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Spielberg recounts fears, anguish over alleged stalker

Jonathan Norman
Jonathan Norman   
February 26, 1998
Web posted at: 3:37 a.m. EST (0837 GMT)
In This Story:

SANTA MONICA, California (CNN) -- Oscar-winning director Steven Spielberg on Wednesday testified that he remains deeply "frightened" of the man accused of stalking him, saying that "no one before has ever come into my life in a way to do me harm."

"I think he's on a mission and he won't be satisfied until he accomplishes the mission, and I think I am the subject of the mission," Spielberg said at the trial of Jonathan Norman, who is accused of stalking the film director.

Rhonda Saunders
Rhonda Saunders   

Norman, 31, was arrested in July at Spielberg's Pacific Palisades mansion and is charged with one count of felony stalking.

Police have testified that Norman was carrying handcuffs, duct tape and a box cutter at the time of his arrest. They said his car contained two more sets of handcuffs, razor blades -- items prosecutor Rhonda Saunders called a "rape kit." Authorities also found a notebook stuffed with photos of Spielberg, his wife, actress Kate Capshaw and their seven children.

A police detective testified on Tuesday that Norman told him he was obsessed with Spielberg and wanted to rape him.

Another police officer told the court that he had found a "shopping list" of sadomasochistic sex aids among the man's belongings.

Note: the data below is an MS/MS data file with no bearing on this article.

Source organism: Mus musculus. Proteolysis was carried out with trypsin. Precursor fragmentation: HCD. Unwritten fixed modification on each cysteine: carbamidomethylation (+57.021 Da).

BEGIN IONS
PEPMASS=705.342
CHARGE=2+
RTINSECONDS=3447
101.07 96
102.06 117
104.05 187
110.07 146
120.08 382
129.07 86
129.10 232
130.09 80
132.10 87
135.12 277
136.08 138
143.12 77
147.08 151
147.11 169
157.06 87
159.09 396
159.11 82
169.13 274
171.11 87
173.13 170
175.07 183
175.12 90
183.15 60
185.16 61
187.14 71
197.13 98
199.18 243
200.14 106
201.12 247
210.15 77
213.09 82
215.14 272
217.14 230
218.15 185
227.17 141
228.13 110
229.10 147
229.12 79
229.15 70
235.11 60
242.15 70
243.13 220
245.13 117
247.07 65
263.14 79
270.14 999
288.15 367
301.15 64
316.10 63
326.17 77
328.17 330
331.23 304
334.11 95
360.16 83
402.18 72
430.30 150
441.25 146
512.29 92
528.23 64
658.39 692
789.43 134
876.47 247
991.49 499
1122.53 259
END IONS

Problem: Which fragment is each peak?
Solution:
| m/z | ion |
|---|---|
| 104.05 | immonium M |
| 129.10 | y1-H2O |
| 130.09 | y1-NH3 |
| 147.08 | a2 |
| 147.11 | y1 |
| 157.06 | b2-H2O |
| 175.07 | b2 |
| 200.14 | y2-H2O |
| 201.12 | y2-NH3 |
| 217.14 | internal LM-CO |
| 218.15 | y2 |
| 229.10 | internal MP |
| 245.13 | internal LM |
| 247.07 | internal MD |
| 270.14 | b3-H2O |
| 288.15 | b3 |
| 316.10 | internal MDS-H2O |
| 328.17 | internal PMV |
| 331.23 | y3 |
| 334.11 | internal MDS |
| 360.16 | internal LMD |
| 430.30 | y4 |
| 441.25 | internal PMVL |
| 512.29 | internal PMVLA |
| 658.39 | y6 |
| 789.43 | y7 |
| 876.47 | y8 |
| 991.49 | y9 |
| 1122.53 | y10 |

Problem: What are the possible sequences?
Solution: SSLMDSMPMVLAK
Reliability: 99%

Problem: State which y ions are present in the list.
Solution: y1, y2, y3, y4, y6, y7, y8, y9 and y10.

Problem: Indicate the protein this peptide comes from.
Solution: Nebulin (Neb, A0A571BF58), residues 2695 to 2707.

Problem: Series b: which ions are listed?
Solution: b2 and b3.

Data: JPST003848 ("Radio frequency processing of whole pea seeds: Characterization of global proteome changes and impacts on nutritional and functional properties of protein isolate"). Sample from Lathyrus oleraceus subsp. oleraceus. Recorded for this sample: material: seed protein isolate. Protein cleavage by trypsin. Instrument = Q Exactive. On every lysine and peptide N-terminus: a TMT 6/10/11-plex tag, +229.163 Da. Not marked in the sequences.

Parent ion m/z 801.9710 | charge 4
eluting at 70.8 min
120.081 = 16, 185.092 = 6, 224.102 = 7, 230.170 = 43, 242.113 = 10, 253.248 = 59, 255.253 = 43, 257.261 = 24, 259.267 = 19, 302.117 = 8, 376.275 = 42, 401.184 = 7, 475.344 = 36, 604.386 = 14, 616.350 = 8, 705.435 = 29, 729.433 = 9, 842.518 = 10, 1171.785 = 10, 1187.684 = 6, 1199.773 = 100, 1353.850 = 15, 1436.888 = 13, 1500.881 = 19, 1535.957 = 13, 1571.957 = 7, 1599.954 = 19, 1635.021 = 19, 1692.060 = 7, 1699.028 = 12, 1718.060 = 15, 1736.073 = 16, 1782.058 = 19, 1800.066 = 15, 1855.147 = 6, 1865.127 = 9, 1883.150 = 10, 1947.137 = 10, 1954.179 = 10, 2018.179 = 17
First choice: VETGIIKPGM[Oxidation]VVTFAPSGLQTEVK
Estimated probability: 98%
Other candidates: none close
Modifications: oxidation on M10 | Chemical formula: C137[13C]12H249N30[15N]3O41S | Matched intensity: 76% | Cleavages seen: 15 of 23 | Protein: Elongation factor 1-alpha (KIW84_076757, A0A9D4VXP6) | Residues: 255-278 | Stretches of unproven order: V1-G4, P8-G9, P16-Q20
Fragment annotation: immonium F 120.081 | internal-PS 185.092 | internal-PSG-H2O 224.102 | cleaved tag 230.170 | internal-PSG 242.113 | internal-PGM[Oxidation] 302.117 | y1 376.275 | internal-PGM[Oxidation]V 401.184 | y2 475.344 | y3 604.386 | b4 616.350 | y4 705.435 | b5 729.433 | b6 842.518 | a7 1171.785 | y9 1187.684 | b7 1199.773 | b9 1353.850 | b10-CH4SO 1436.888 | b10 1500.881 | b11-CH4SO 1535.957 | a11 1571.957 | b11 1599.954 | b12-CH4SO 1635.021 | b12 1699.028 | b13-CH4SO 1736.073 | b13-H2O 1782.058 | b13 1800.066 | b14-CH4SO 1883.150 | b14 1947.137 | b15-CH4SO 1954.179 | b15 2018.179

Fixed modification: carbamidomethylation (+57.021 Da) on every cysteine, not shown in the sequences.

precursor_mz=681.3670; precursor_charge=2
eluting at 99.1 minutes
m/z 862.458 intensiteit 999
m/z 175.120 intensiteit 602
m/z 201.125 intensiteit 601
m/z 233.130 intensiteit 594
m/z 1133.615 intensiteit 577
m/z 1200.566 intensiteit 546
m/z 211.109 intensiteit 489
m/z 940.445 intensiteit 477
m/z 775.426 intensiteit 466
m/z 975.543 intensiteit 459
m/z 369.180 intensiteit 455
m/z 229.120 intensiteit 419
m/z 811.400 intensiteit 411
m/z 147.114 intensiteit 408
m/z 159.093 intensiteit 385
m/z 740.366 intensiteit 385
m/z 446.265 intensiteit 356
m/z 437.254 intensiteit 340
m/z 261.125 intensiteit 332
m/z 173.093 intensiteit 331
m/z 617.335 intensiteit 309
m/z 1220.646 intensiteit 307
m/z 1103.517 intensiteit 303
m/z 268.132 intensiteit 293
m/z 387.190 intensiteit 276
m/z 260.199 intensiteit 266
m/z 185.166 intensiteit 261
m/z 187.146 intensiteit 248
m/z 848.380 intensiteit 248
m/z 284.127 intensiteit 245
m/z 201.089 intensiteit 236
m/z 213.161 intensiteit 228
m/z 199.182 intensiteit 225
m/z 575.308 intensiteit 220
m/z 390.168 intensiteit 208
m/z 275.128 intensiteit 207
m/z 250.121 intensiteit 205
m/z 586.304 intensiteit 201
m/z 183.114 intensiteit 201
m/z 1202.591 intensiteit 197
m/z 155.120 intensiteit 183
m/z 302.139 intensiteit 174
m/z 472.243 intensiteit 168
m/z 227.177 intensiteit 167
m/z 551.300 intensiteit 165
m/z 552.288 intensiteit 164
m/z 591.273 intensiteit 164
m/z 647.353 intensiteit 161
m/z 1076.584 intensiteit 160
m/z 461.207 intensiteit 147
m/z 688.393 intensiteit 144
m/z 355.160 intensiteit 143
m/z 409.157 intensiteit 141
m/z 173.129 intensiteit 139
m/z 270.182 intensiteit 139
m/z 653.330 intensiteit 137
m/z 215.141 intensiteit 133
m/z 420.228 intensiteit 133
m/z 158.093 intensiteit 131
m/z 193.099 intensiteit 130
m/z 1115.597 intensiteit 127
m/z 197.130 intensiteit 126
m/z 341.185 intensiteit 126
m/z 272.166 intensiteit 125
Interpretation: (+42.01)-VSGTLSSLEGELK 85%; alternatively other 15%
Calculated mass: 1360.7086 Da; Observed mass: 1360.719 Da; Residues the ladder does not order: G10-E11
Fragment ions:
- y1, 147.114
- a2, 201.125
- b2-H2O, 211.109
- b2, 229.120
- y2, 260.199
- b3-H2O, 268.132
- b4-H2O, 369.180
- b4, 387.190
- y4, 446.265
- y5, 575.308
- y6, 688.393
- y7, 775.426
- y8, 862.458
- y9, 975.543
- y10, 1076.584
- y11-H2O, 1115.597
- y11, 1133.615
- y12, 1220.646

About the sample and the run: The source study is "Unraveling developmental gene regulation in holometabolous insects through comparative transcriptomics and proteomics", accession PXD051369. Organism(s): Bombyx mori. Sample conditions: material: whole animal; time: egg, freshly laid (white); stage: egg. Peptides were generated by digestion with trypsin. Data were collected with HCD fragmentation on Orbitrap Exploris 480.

Feeling like 'prey'

Steven Spielberg   

Spielberg, who appeared somber and at times nervous during the testimony, said that while he still feels a threat from Norman, he decided to appear before Norman in court because Spielberg wants to protect his family.

"I didn't want this individual to put me or my family through the anguish, the nightmares I've had because of this," said Spielberg, who was not in court the other days of the trial, which began last week.

"I've had fans and I've had people who've been a little pushy before, but not people with handcuffs and duct tape and knives and maps to my home," he said. "I feel to this day that I am prey to this individual."

Spielberg described how he felt when he first heard the news about the arrest in a phone call from his Los Angeles lawyer last summer while on location in Ireland making "Saving Private Ryan."

"I reacted to the information at first with disbelief, then I became quite frightened. I was very upset," Spielberg said.

When asked his reaction to the defendant's comments to police in which he acknowledged a sexual attraction for the director, Spielberg said: "The statement frightened me - the individual had said his goal was to rape me."

Increases security on movie sets, at home

gate at Spielberg's home
The gate at Spielberg's home   

During his 90-minute testimony, Spielberg said he had increased security on his movie sets and at his home.

Spielberg was shown several pieces of paper containing Norman's writings. He identified at least 24 names of friends and business associates on them, including David Geffen and Jeffrey Katzenberg, his partners in the DreamWorks studio.

The director was briefly cross-examined by the defense about his daily routines and security measures, and he also said he never personally received any letters or phone calls from Norman.

Spielberg did not make eye contact with Norman during the proceedings.

But during one brief break while lawyers and the judge conferred, Spielberg glanced at Norman, but the man never caught the director's eye. But Norman appeared to smirk as the director entered the courtroom by a rear door and glanced occasionally at Spielberg during his testimony.

Norman has two prior felony convictions, under California's three strikes law, he could face a sentence of 25 years to life if found guilty in this case.

Spielberg is the director of some of Hollywood's biggest films, such as "Jaws," "E.T. the Extra Terrestial," "Jurassic Park," and "Schindler's List."

Correspondent Sherri Sylvester and Reuters contributed to this report.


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